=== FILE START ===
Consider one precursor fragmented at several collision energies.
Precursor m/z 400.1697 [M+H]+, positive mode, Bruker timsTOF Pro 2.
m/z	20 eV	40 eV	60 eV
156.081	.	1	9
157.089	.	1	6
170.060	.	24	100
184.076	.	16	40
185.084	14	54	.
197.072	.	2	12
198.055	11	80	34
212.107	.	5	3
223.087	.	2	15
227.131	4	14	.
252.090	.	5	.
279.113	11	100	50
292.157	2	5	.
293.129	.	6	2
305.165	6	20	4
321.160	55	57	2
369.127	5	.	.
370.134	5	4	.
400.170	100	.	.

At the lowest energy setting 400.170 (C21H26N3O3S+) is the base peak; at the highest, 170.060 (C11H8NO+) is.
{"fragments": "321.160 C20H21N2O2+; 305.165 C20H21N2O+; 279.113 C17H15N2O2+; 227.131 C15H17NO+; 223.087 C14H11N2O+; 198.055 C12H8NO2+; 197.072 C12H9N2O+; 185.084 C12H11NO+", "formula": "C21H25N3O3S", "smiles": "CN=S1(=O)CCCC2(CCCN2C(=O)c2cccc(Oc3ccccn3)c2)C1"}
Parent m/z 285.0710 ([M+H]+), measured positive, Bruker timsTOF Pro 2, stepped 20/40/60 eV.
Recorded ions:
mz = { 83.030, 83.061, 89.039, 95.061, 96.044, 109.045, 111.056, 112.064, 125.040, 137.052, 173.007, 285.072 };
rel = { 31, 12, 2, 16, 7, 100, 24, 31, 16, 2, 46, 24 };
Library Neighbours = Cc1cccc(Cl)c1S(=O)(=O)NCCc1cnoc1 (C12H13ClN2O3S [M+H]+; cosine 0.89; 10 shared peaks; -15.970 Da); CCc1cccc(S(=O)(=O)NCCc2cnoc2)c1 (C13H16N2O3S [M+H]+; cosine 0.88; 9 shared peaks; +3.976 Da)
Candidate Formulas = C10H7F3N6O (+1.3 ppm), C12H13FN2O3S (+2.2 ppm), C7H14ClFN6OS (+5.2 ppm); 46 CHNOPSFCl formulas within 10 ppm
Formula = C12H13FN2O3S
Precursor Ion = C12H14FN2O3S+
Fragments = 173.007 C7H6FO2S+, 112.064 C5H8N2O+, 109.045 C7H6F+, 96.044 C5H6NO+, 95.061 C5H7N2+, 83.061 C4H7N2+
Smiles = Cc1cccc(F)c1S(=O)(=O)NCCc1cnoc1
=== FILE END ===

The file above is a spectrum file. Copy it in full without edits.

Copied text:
Consider one precursor fragmented at several collision energies.
Precursor m/z 400.1697 [M+H]+, positive mode, Bruker timsTOF Pro 2.
m/z	20 eV	40 eV	60 eV
156.081	.	1	9
157.089	.	1	6
170.060	.	24	100
184.076	.	16	40
185.084	14	54	.
197.072	.	2	12
198.055	11	80	34
212.107	.	5	3
223.087	.	2	15
227.131	4	14	.
252.090	.	5	.
279.113	11	100	50
292.157	2	5	.
293.129	.	6	2
305.165	6	20	4
321.160	55	57	2
369.127	5	.	.
370.134	5	4	.
400.170	100	.	.

At the lowest energy setting 400.170 (C21H26N3O3S+) is the base peak; at the highest, 170.060 (C11H8NO+) is.
{"fragments": "321.160 C20H21N2O2+; 305.165 C20H21N2O+; 279.113 C17H15N2O2+; 227.131 C15H17NO+; 223.087 C14H11N2O+; 198.055 C12H8NO2+; 197.072 C12H9N2O+; 185.084 C12H11NO+", "formula": "C21H25N3O3S", "smiles": "CN=S1(=O)CCCC2(CCCN2C(=O)c2cccc(Oc3ccccn3)c2)C1"}
Parent m/z 285.0710 ([M+H]+), measured positive, Bruker timsTOF Pro 2, stepped 20/40/60 eV.
Recorded ions:
mz = { 83.030, 83.061, 89.039, 95.061, 96.044, 109.045, 111.056, 112.064, 125.040, 137.052, 173.007, 285.072 };
rel = { 31, 12, 2, 16, 7, 100, 24, 31, 16, 2, 46, 24 };
Library Neighbours = Cc1cccc(Cl)c1S(=O)(=O)NCCc1cnoc1 (C12H13ClN2O3S [M+H]+; cosine 0.89; 10 shared peaks; -15.970 Da); CCc1cccc(S(=O)(=O)NCCc2cnoc2)c1 (C13H16N2O3S [M+H]+; cosine 0.88; 9 shared peaks; +3.976 Da)
Candidate Formulas = C10H7F3N6O (+1.3 ppm), C12H13FN2O3S (+2.2 ppm), C7H14ClFN6OS (+5.2 ppm); 46 CHNOPSFCl formulas within 10 ppm
Formula = C12H13FN2O3S
Precursor Ion = C12H14FN2O3S+
Fragments = 173.007 C7H6FO2S+, 112.064 C5H8N2O+, 109.045 C7H6F+, 96.044 C5H6NO+, 95.061 C5H7N2+, 83.061 C4H7N2+
Smiles = Cc1cccc(F)c1S(=O)(=O)NCCc1cnoc1